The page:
Molecular characterisation of a novel lipoglycoprotein from Mycobacterium tuberculosis and Mycobacterium bovis
In Great Britain a recent independent scientific review into bovine
tuberculosis concluded that the best prospect for control of TB in the
national herd is to develop a vaccine. The secreted antigens of the
Mycobacterium tuberculosis complex have received much interest as
possible vaccine candidates due to their ability to confer protection
against tuberculosis in small animal models. The recent discovery that
some of these mycobacterial antigens are glycosylated, a modification
ubiquitous in eukaryotic proteins, may provide some novel insights into
the properties of these antigens.
The antigen MPB70 is the major secreted protein of Mycobacterium
bovis, the causative agent of tuberculosis in cattle. It has previously
been reported that this antigen, encoded for by the gene mpb70, is
present in at least two forms, a 22 kDa unglycosylated form and a 25
kDa glycosylated form. A clone was isolated from an M. tuberculosis
H37Rv mycobacterial shuttle cosmid library which expressed both the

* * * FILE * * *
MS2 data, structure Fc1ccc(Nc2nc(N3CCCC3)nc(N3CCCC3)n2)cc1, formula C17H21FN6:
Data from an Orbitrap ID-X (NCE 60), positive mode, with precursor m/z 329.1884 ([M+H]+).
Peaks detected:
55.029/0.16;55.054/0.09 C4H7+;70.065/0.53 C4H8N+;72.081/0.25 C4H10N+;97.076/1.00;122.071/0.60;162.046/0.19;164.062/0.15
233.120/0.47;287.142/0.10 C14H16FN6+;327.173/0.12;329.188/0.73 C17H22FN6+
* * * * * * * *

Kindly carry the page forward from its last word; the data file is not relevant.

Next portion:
22 and 25 kDa antigens.
Genetic analysis of this cosmid revealed that the two antigens were
encoded by separate genes. The gene encoding the 25 kDa antigen
(MPT83), subsequently designated mpt83, is situated 2.4 kb upstream of
mpt70 and transcribed in the same direction. Using a mycobacterial
expression system and alkaline phosphate (PhoA) fusions, it was shown
that MPT83 but not MPT70 is glycosylated by Mycobacterium smegmatis.
Moreover, neither fusion protein was glycosylated in E. cW
demonstrating that glycosylation of MPT83 was specific to the
mycobacterial species. The use of site directed mutagenesis in
conjunction with the PhoA reporter system identified both 0 and N-linked
glycosylation sites within MPT83.
Preliminary investigations into the role of glycosylation in the
alteration of immune recognition showed a possible influence of
cilycosylation on a T cell epitope of MPT83.